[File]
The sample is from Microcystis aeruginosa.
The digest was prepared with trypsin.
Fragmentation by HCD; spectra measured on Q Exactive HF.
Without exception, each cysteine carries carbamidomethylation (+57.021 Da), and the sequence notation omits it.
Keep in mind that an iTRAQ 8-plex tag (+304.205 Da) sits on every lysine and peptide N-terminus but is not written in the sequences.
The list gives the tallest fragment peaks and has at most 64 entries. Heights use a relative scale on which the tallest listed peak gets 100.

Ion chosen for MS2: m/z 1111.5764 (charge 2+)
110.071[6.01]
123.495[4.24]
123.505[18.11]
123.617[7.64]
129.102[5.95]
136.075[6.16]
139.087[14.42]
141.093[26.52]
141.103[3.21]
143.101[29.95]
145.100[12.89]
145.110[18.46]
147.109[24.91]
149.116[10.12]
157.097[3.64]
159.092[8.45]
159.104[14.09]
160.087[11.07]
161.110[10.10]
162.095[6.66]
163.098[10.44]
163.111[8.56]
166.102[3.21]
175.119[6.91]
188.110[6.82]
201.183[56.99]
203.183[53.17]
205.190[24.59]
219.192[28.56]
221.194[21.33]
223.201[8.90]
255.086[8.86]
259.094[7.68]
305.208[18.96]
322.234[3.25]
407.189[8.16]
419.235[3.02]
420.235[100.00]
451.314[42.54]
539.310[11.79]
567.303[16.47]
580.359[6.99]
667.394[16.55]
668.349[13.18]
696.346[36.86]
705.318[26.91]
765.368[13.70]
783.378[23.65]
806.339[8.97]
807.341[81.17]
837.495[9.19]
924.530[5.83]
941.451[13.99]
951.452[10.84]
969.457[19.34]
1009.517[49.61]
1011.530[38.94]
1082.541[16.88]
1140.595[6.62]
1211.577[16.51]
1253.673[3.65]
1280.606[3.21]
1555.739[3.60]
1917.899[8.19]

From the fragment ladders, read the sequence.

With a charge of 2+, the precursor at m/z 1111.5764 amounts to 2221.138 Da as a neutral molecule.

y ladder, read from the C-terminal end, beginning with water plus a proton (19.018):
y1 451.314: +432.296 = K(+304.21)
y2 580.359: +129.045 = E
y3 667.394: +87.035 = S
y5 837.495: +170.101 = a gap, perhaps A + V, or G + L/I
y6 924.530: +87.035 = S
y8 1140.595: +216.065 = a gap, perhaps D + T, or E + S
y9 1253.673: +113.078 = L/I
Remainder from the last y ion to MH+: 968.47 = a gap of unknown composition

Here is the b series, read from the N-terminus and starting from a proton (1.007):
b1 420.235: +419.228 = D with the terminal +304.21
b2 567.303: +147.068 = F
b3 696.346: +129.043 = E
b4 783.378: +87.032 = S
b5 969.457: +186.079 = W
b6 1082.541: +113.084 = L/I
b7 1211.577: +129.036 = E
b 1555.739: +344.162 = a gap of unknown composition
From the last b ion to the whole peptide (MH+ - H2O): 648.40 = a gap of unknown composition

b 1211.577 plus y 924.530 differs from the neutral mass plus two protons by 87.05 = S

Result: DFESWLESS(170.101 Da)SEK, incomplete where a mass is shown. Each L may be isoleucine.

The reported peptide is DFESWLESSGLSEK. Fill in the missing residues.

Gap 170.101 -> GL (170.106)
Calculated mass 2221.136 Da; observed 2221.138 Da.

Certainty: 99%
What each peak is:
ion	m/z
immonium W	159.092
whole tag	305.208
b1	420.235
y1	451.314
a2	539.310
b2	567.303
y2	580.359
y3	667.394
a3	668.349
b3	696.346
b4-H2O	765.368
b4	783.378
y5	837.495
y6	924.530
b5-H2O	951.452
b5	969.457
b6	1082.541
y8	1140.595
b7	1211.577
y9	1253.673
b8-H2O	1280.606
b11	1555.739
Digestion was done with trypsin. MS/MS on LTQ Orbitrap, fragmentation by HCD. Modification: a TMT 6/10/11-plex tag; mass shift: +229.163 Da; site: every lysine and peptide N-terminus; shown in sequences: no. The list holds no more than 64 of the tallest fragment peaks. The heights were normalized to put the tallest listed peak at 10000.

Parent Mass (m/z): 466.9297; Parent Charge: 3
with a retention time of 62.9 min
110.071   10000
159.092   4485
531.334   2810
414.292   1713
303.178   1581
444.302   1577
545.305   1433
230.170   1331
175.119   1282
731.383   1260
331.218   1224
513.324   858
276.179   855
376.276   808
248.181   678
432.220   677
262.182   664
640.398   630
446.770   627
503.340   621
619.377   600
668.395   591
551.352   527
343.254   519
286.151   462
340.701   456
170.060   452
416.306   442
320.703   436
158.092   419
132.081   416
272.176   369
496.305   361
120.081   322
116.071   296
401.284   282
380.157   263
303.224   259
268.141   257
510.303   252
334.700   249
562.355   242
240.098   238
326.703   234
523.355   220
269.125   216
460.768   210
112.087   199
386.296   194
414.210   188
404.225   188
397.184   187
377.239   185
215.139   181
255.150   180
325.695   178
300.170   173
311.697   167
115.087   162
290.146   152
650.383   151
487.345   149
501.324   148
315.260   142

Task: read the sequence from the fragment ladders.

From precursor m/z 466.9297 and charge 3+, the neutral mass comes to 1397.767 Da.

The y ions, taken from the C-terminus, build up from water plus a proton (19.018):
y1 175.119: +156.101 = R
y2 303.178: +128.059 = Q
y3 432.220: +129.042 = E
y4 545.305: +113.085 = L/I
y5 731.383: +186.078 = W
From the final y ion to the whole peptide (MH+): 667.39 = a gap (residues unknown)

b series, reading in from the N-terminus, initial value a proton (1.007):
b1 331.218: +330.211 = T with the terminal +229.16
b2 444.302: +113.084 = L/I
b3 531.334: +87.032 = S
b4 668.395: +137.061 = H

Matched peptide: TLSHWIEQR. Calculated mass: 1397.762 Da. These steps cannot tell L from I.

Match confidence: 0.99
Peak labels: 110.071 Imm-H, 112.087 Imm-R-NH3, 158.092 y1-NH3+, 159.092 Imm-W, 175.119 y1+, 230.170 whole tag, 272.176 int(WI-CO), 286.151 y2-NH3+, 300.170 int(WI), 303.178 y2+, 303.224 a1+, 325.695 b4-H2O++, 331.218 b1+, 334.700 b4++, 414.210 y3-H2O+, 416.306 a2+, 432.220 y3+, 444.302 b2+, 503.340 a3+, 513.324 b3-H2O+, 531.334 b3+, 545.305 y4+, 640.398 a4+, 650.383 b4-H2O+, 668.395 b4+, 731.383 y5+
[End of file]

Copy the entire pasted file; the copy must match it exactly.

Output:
The sample is from Microcystis aeruginosa.
The digest was prepared with trypsin.
Fragmentation by HCD; spectra measured on Q Exactive HF.
Without exception, each cysteine carries carbamidomethylation (+57.021 Da), and the sequence notation omits it.
Keep in mind that an iTRAQ 8-plex tag (+304.205 Da) sits on every lysine and peptide N-terminus but is not written in the sequences.
The list gives the tallest fragment peaks and has at most 64 entries. Heights use a relative scale on which the tallest listed peak gets 100.

Ion chosen for MS2: m/z 1111.5764 (charge 2+)
110.071[6.01]
123.495[4.24]
123.505[18.11]
123.617[7.64]
129.102[5.95]
136.075[6.16]
139.087[14.42]
141.093[26.52]
141.103[3.21]
143.101[29.95]
145.100[12.89]
145.110[18.46]
147.109[24.91]
149.116[10.12]
157.097[3.64]
159.092[8.45]
159.104[14.09]
160.087[11.07]
161.110[10.10]
162.095[6.66]
163.098[10.44]
163.111[8.56]
166.102[3.21]
175.119[6.91]
188.110[6.82]
201.183[56.99]
203.183[53.17]
205.190[24.59]
219.192[28.56]
221.194[21.33]
223.201[8.90]
255.086[8.86]
259.094[7.68]
305.208[18.96]
322.234[3.25]
407.189[8.16]
419.235[3.02]
420.235[100.00]
451.314[42.54]
539.310[11.79]
567.303[16.47]
580.359[6.99]
667.394[16.55]
668.349[13.18]
696.346[36.86]
705.318[26.91]
765.368[13.70]
783.378[23.65]
806.339[8.97]
807.341[81.17]
837.495[9.19]
924.530[5.83]
941.451[13.99]
951.452[10.84]
969.457[19.34]
1009.517[49.61]
1011.530[38.94]
1082.541[16.88]
1140.595[6.62]
1211.577[16.51]
1253.673[3.65]
1280.606[3.21]
1555.739[3.60]
1917.899[8.19]

From the fragment ladders, read the sequence.

With a charge of 2+, the precursor at m/z 1111.5764 amounts to 2221.138 Da as a neutral molecule.

y ladder, read from the C-terminal end, beginning with water plus a proton (19.018):
y1 451.314: +432.296 = K(+304.21)
y2 580.359: +129.045 = E
y3 667.394: +87.035 = S
y5 837.495: +170.101 = a gap, perhaps A + V, or G + L/I
y6 924.530: +87.035 = S
y8 1140.595: +216.065 = a gap, perhaps D + T, or E + S
y9 1253.673: +113.078 = L/I
Remainder from the last y ion to MH+: 968.47 = a gap of unknown composition

Here is the b series, read from the N-terminus and starting from a proton (1.007):
b1 420.235: +419.228 = D with the terminal +304.21
b2 567.303: +147.068 = F
b3 696.346: +129.043 = E
b4 783.378: +87.032 = S
b5 969.457: +186.079 = W
b6 1082.541: +113.084 = L/I
b7 1211.577: +129.036 = E
b 1555.739: +344.162 = a gap of unknown composition
From the last b ion to the whole peptide (MH+ - H2O): 648.40 = a gap of unknown composition

b 1211.577 plus y 924.530 differs from the neutral mass plus two protons by 87.05 = S

Result: DFESWLESS(170.101 Da)SEK, incomplete where a mass is shown. Each L may be isoleucine.

The reported peptide is DFESWLESSGLSEK. Fill in the missing residues.

Gap 170.101 -> GL (170.106)
Calculated mass 2221.136 Da; observed 2221.138 Da.

Certainty: 99%
What each peak is:
ion	m/z
immonium W	159.092
whole tag	305.208
b1	420.235
y1	451.314
a2	539.310
b2	567.303
y2	580.359
y3	667.394
a3	668.349
b3	696.346
b4-H2O	765.368
b4	783.378
y5	837.495
y6	924.530
b5-H2O	951.452
b5	969.457
b6	1082.541
y8	1140.595
b7	1211.577
y9	1253.673
b8-H2O	1280.606
b11	1555.739
Digestion was done with trypsin. MS/MS on LTQ Orbitrap, fragmentation by HCD. Modification: a TMT 6/10/11-plex tag; mass shift: +229.163 Da; site: every lysine and peptide N-terminus; shown in sequences: no. The list holds no more than 64 of the tallest fragment peaks. The heights were normalized to put the tallest listed peak at 10000.

Parent Mass (m/z): 466.9297; Parent Charge: 3
with a retention time of 62.9 min
110.071   10000
159.092   4485
531.334   2810
414.292   1713
303.178   1581
444.302   1577
545.305   1433
230.170   1331
175.119   1282
731.383   1260
331.218   1224
513.324   858
276.179   855
376.276   808
248.181   678
432.220   677
262.182   664
640.398   630
446.770   627
503.340   621
619.377   600
668.395   591
551.352   527
343.254   519
286.151   462
340.701   456
170.060   452
416.306   442
320.703   436
158.092   419
132.081   416
272.176   369
496.305   361
120.081   322
116.071   296
401.284   282
380.157   263
303.224   259
268.141   257
510.303   252
334.700   249
562.355   242
240.098   238
326.703   234
523.355   220
269.125   216
460.768   210
112.087   199
386.296   194
414.210   188
404.225   188
397.184   187
377.239   185
215.139   181
255.150   180
325.695   178
300.170   173
311.697   167
115.087   162
290.146   152
650.383   151
487.345   149
501.324   148
315.260   142

Task: read the sequence from the fragment ladders.

From precursor m/z 466.9297 and charge 3+, the neutral mass comes to 1397.767 Da.

The y ions, taken from the C-terminus, build up from water plus a proton (19.018):
y1 175.119: +156.101 = R
y2 303.178: +128.059 = Q
y3 432.220: +129.042 = E
y4 545.305: +113.085 = L/I
y5 731.383: +186.078 = W
From the final y ion to the whole peptide (MH+): 667.39 = a gap (residues unknown)

b series, reading in from the N-terminus, initial value a proton (1.007):
b1 331.218: +330.211 = T with the terminal +229.16
b2 444.302: +113.084 = L/I
b3 531.334: +87.032 = S
b4 668.395: +137.061 = H

Matched peptide: TLSHWIEQR. Calculated mass: 1397.762 Da. These steps cannot tell L from I.

Match confidence: 0.99
Peak labels: 110.071 Imm-H, 112.087 Imm-R-NH3, 158.092 y1-NH3+, 159.092 Imm-W, 175.119 y1+, 230.170 whole tag, 272.176 int(WI-CO), 286.151 y2-NH3+, 300.170 int(WI), 303.178 y2+, 303.224 a1+, 325.695 b4-H2O++, 331.218 b1+, 334.700 b4++, 414.210 y3-H2O+, 416.306 a2+, 432.220 y3+, 444.302 b2+, 503.340 a3+, 513.324 b3-H2O+, 531.334 b3+, 545.305 y4+, 640.398 a4+, 650.383 b4-H2O+, 668.395 b4+, 731.383 y5+